A simple piece of paper to help make taking medicines safer

A woman taking her medicine

Taking medicines is the most common way that we attempt to stave off or treat illness. Every day people all across the world use medicines to help improve their health and wellbeing. They’ve transformed the treatment and outlook for many diseases, helping people live longer and healthier lives. Yet medicines are also a major risk to patients’ safety. And this risk is not only a result of drugs’ side effects.

Mistakes in the treatment process can also lead to patient harm. Errors can happen at any stage of the pathway; when professionals prescribe, dispense and administer drugs. In England alone, it’s estimated that over 230 million such errors occur every year, causing hundreds of deaths and contributing to thousands more. And the figure worldwide is just as grim. Medication errors cost countries across the world $42 billion annually.

That’s why our researchers want to make medicines safer, and their latest research highlights a remarkably simple solution that could help towards this goal. Published in BMJ Quality and Safety, they’ve found that basic tools for patients to record their own medication information – like paper ‘passports’ and mobile apps – could help to lower some of the risks associated with medicines. Encouraging more people to use these simple interventions could lead to greater patient empowerment, the researchers say, and enhance the safety of their care.

Obstacles to ownership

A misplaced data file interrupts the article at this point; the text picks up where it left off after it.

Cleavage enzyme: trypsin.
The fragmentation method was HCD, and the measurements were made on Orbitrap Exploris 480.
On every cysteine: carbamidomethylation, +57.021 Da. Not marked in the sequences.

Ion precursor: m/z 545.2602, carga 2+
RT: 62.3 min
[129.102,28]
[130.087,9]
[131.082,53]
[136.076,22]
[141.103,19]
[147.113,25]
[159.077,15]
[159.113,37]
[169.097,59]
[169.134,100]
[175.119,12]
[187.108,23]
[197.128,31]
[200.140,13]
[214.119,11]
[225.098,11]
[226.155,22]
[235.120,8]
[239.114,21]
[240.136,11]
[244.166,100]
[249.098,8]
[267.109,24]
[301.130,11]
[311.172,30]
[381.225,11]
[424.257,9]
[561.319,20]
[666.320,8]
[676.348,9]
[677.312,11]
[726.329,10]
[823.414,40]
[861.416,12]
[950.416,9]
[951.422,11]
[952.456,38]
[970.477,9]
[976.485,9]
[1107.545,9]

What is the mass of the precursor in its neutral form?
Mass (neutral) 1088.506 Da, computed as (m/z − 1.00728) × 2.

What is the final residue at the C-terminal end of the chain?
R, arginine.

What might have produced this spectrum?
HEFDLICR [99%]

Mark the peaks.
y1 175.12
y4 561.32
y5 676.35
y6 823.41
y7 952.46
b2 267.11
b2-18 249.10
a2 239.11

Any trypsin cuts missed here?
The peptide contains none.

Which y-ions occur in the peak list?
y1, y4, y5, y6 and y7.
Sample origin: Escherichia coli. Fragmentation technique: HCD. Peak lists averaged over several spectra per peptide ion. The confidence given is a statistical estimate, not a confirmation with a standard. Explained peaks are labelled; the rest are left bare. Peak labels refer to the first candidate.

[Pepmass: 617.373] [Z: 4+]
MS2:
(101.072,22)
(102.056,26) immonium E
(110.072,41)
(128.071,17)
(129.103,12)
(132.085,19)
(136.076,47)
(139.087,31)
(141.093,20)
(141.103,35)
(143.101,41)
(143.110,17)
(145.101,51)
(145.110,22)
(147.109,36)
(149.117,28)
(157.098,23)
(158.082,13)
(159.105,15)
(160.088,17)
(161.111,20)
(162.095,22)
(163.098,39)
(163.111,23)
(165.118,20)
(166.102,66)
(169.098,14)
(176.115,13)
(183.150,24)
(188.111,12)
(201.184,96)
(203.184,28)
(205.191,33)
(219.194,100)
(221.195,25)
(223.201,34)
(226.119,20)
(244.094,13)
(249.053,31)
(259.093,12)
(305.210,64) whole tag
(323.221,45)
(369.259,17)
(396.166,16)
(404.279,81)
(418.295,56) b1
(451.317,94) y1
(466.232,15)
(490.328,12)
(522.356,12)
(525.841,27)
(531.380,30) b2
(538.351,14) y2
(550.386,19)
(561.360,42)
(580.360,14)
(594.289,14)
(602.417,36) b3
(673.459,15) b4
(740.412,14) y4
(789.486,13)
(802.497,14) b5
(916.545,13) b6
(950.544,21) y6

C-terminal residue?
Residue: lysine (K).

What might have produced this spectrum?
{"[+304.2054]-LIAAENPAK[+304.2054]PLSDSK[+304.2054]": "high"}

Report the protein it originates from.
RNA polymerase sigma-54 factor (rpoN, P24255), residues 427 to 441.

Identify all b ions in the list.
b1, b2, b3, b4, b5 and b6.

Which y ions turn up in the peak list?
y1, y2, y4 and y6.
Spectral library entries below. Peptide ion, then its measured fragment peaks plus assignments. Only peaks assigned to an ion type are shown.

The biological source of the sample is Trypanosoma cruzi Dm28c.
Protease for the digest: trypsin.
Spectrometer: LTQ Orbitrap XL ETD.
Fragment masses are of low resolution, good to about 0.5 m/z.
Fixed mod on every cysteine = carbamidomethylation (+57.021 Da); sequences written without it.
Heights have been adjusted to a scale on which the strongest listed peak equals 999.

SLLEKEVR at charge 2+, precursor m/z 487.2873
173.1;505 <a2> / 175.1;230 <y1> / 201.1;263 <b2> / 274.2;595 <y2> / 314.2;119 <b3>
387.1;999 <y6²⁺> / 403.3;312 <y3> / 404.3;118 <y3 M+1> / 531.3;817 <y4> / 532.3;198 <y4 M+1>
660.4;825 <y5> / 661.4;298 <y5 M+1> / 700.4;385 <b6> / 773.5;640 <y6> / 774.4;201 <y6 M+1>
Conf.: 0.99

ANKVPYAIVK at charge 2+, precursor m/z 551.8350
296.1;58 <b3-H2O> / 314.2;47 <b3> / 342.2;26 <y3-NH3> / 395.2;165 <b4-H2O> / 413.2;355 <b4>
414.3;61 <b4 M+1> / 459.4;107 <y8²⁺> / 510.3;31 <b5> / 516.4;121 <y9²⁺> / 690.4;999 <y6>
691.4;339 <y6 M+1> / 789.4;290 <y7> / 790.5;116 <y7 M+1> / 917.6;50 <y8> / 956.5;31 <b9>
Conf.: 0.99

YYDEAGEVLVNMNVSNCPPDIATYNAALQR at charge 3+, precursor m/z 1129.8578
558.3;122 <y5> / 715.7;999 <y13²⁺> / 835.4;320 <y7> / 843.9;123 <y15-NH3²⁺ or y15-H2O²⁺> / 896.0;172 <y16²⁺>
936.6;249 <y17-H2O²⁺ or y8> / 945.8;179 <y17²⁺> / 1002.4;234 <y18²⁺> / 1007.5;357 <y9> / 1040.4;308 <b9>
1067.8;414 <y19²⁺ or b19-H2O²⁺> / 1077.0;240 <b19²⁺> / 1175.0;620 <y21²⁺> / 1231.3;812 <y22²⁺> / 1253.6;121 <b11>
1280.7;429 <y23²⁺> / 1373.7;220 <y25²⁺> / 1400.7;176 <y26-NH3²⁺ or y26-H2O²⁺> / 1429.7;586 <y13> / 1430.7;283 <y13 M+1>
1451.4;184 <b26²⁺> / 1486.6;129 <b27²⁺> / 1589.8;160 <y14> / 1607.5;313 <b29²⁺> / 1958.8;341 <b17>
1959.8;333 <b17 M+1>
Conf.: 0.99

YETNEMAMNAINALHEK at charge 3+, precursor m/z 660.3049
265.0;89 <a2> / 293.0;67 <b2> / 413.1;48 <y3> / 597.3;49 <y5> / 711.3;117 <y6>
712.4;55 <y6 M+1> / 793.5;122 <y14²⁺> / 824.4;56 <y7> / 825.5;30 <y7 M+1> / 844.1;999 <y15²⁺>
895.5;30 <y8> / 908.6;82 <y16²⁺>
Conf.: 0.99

When patients move from one care setting to another – for example transitioning from hospital to the community – mistakes can happen in their care. Often this is because the systems aren’t well joined-up, meaning that patients’ information isn’t transferred properly. When this happens, patients are sometimes relied on to recount their own medical details to fill in the gaps. Not only is this frustrating for patients, but it leaves room for error if they forget certain bits of information, such as details of the medications they’re taking.

Supporting patients or their carers to be more involved in their medication could potentially help the flow of information during this process, and therefore lower some of the risks associated with transitions of care. One approach to facilitate such patient empowerment is the use of tools that our researchers refer to as ‘PHIMed’, or patient-held information about medicines. These could be a written record of their current and past treatment history, or digital apps that store the same information.

Previous research has identified some of the barriers to using PHIMed, but our researchers wanted to know more about them. They also wanted to better understand how these tools could help reduce the risks of medication errors happening.

Professor Bryony Dean Franklin and Dr Sara Garfield led the research. They interviewed two groups of patients and carers, and 16 healthcare professionals, including doctors, nurses, pharmacists, dentists and opticians. They next interviewed 60 people who use PHIMed. The research team then combined this information with existing literature to come up with a list of the most desired features of these tools, and tested several commonly used ones – both digital and paper – with a group of people to see if they matched up to people’s needs.